Atari 2600 BASIC Programming

"You need a more mentally challenging job"

This was a friend's reaction when I told him about this article idea. Like most people he wasn't intimately familiar with Atari 2600 BASIC so this response followed my explanation of the limitations:

-Your entire program can not exceed 64 symbols - a symbol being a number, variable, or reserved word (i.e. Goto, If, Then)
-There's a maximum of 9 lines, not really an issue considering the first item
-You only get integers from 0-99
-Only five math functions are available (+,-,*,÷,mod)
-In terms of graphics, you have two dots you can move by setting their coordinates
-You can play a range of beeps but I'm not musically inclined so I can't map them to notes
-Instead of a keyboard you have two 12 button pads to work with

If this sounds horribly limited and lame it's because you haven't yet thought about the hardware it's running on...

Atari 2600 BASIC was programmed by Warren Robinett who is 100x smarter than me and anyone reading this. Well, unless you are him in which case "Hi! Adventure is the greatest Atari 2600 game ever made!". Anyway, since you're probably not him it'll hurt your brain to think about how difficult it was to write a BASIC interpreter for the Atari 2600 that consumed just 64 bytes of memory. Not gigabytes, not megabytes, not even kilobytes - 64 bytes. The Atari 2600 had 128 bytes of RAM and half of that was used for the 64 symbol program you entered so the IDE and interpreter had to be extremely lean.

You should now be in awe of this program.

Not quite as challenging is writing a useful program in just 64 symbols but that's exactly what I'm going to attempt. Think of all those times you tried to cram your thoughts into a 140 character tweet. Now take away 76 characters and try writing a functional program instead of a description of the burrito you just ate.

Before I get to that though, here's a little more back-story which you're free to skip...

I own all the pieces required to run this on the original hardware - Atari 2600, BASIC Programming cartridge, and keypad controllers. Setting all this up and using the original controllers is an exercise in frustration. The 24 keys you get on the two keypads aren't enough so there's a toggle system to shuffle between key sets. If that description sounds confusing it's because, well, it's really confusing.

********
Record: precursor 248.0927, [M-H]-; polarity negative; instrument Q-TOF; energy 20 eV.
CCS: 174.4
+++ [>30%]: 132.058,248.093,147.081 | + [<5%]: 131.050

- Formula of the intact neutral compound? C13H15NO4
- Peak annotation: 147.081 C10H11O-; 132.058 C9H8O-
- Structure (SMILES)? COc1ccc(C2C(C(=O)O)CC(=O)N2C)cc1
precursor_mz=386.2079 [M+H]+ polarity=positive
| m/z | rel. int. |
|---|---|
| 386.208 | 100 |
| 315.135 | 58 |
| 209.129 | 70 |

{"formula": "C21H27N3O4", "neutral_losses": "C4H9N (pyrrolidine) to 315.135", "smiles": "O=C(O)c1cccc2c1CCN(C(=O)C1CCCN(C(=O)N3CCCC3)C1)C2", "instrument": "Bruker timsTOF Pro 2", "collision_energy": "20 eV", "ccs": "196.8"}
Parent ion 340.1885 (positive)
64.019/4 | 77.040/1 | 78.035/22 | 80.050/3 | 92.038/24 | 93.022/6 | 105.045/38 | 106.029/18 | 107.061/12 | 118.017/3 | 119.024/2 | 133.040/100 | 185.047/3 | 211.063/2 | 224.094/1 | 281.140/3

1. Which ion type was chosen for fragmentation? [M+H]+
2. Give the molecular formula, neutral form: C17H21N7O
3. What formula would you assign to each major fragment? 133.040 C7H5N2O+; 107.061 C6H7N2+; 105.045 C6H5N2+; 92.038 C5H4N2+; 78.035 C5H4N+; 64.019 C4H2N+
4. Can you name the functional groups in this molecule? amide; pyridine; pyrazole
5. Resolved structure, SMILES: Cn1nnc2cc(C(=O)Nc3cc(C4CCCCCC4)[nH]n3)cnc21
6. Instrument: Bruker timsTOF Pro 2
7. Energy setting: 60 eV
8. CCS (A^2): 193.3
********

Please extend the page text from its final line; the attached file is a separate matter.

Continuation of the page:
Even using an emulator like Stella is painful, arguably more painful than the old-school approach. What works amazingly well though is the version that was included on Atari's Greatest Hits Volume 2 for the Nintendo DS. Some madman actually took the time to emulate the dual keypads on the DS touchscreen:

Emulated keypad on the Nintendo DS

It had to be a lot of work to accomplish this and it's sad to think that I'm probably the only person on earth who used it for more than 30 seconds. If you ever feel insane enough to try Atari 2600 BASIC Programming this is definitely the way to go.

The downside to doing this on the DS is that the screenshots look terrible. See how they compare to taking a snapshot in Stella:

Screenshot comparison

So you're not going to get a lot of pictures. It's just text and dots anyway, you're not missing much.

Alright, on to the programs. I'm not going to include a tutorial or the sample programs from the manual, those are perfectly findable on the Google.

Let's start with something simple, moving one of the dots around with the keypad:

1 If Key=2 Then Ver1←Ver1-5
2 If Key=4 Then Hor1←Hor1-5
3 If Key=6 Then Hor1←Hor1+5
4 If Key=8 Then Ver1←Ver1+5
5 Goto 1

Although that only uses five lines it exhausts nearly all available symbols which obviously limits the gaming possibilities.